I just attended my second VO Conference (VO Atlanta 23) and I’m still walking on air! Meeting and working with some of the biggest names in the business is worth every penny, even at tax time. I can only describe it as a full college semester for a VO degree being stuffed into four days!
As I mentioned, this was my second conference. The first one was just as exciting but intimidating. I felt I was out of my league yet I was determined to take advantage of every presentation and opportunity to read in front of my peers. Terrifying but so rewarding! After this second conference I feel I belong with this tribe of professional colleagues. I’ve met and mingled with “Olympic” VOs who have won Emmys, who voice national commercials and star in the top video games. These people are now my friends and my skills and confidence have increased and been validated substantially.
VOs at all levels are welcomed and encouraged with warm inclusiveness. Coaches I’ve worked with only on Zoom greeted me like family members at a reunion with giant hugs and support. Can you imagine having breakfast with “Daffy Duck,” or one of the Transformers cast? So many laughs, bonding and new contacts!
All this being said, there are factors to consider before you pull out your credit card and plan to attend a conference. Besides being quite expensive (the conference itself, hotel and travel, food and other necessities), if you are just beginning your career, it might be wise to wait. I had about two years of coaching under my belt before I attended my first one. I was definitely out of my league but it left me so inspired and motivated! When I got back home, it wasn’t long before my career started to move! My confidence took a giant leap.
This second conference came at a time I had income tax and property taxes due so it was a tough decision to stress my credit card. But I went for it because I knew it was a career investment that would pay off eventually. And just two days after getting home, I’m seeing the results of my attendance.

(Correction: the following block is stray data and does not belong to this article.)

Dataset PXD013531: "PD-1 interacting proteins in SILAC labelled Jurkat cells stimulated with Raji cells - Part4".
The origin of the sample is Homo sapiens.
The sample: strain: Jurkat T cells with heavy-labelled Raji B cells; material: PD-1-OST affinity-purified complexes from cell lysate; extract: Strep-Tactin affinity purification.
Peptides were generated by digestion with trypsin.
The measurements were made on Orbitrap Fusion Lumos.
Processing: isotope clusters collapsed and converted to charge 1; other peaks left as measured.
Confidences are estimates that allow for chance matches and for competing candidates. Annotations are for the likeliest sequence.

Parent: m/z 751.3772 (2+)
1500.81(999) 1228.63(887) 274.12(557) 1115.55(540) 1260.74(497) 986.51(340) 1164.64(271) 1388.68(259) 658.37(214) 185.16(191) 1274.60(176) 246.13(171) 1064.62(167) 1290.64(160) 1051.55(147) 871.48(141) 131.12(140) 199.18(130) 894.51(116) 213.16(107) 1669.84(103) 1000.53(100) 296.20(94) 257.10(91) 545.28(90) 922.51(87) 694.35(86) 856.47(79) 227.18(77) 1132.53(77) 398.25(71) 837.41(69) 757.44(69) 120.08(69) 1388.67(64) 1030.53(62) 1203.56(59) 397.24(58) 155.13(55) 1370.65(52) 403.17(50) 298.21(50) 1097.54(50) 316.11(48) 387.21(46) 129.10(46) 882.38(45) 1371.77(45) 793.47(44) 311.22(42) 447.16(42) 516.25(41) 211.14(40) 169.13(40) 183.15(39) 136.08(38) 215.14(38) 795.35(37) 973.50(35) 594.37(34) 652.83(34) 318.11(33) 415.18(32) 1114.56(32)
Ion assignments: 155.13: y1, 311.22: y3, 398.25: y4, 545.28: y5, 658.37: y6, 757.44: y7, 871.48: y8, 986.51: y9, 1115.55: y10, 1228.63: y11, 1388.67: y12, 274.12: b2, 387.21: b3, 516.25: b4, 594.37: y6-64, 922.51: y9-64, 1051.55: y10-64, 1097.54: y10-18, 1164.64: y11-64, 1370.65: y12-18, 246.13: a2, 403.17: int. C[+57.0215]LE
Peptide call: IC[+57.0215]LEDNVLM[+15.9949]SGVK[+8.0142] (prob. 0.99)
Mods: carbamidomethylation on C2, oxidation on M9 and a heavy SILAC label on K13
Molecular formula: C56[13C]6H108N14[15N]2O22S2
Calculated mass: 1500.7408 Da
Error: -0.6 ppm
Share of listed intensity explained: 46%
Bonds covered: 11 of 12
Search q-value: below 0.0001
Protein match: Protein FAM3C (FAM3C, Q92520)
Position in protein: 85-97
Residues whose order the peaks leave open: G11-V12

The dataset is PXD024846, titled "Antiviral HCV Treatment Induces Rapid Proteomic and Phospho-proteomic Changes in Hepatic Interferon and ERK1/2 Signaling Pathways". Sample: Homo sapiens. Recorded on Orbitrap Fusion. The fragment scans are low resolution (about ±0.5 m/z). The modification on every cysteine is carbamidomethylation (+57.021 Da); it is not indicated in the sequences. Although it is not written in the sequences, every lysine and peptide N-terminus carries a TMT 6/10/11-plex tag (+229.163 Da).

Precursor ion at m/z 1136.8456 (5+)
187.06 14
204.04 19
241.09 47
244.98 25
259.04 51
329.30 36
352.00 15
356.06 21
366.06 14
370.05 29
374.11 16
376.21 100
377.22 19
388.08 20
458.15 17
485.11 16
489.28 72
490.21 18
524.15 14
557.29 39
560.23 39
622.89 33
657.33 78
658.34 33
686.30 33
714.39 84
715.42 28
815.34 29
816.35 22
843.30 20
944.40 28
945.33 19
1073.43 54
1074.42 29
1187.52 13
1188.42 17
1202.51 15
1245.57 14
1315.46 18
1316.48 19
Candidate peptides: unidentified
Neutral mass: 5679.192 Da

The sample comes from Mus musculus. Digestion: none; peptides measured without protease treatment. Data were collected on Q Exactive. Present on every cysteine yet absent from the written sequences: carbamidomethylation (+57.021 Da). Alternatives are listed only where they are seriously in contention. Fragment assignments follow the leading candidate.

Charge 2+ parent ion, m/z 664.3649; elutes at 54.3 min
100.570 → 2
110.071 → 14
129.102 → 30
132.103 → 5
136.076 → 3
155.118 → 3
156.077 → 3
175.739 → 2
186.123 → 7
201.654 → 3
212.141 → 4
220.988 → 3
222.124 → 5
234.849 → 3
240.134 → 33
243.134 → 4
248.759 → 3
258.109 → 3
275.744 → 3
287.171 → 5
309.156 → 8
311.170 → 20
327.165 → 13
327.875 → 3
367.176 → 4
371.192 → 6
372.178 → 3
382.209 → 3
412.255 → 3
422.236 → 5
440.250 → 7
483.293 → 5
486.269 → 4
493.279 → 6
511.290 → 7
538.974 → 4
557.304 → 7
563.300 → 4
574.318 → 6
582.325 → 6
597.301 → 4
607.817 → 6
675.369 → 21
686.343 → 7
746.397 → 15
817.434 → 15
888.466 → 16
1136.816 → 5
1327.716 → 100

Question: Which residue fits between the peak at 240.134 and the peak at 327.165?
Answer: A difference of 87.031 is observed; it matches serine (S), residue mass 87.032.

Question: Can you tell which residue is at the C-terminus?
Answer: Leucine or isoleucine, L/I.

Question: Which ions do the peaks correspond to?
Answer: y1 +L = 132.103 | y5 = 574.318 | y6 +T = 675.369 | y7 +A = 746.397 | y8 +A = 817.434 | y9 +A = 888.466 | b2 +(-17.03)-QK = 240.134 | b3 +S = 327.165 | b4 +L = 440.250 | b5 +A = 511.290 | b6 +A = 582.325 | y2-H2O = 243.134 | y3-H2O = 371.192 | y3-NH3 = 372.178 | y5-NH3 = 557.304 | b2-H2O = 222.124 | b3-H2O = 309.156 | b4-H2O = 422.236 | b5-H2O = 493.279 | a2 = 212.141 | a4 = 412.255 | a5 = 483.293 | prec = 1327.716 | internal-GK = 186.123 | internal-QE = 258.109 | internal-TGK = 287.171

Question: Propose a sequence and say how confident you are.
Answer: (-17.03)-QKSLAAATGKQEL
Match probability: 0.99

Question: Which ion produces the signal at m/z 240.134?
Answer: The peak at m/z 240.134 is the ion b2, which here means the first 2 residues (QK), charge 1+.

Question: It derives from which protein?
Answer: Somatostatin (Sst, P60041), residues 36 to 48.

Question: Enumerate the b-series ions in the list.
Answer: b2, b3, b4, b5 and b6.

So, back to my advice to be cautious with the decision of attending conferences too soon if you are just beginning a voice over career. It is possible to be successful but not likely if a significant financial investment in training, designing your recording booth, get a website up and running, and of course, recording your demo is not made at the start. Of course, there are exceptions but the normal startup costs can add up fast. Think of going back to college full time for a couple of semesters.
I chose to get started by investing most of my funds into training. Putting myself in the hands of the very best (and expensive), has helped me make fewer mistakes. My home studio is still made of moving blankets and PVC pipes. I’m not a techie so the latest toys are not my priority. I have a good mic, interface and a desk top MAC that does the job just fine. Luckily, my acoustics are great for a clean crisp sound.
Marketing costs are mostly paid in sweat equity, but anyway, deciding to attend a conference before your start up ducks are in a row may keep you from getting the most out of them. For example, there was a young 20 something man attending in Atlanta who was not ready to be there. He was intent on showing all the ways he could manipulate his sound. The coaches were so gracious trying to show him that it wasn’t about manipulation and effects, it was about becoming the character through acting. He had never had an acting class! He constantly interrupted the coaches and never understood their advice. He alienated the VOs trying to help him and I hope by seeing other artists work, he might finally have gotten a clue. By not listening, he lost some wonderful learning opportunities.
The plentiful benefits of attending the VO conferences are many, so making contacts with successful people in the industry, bonding with new friends and taking in depth classes to hone your skills is now my happy place! I hope I see you at the next one!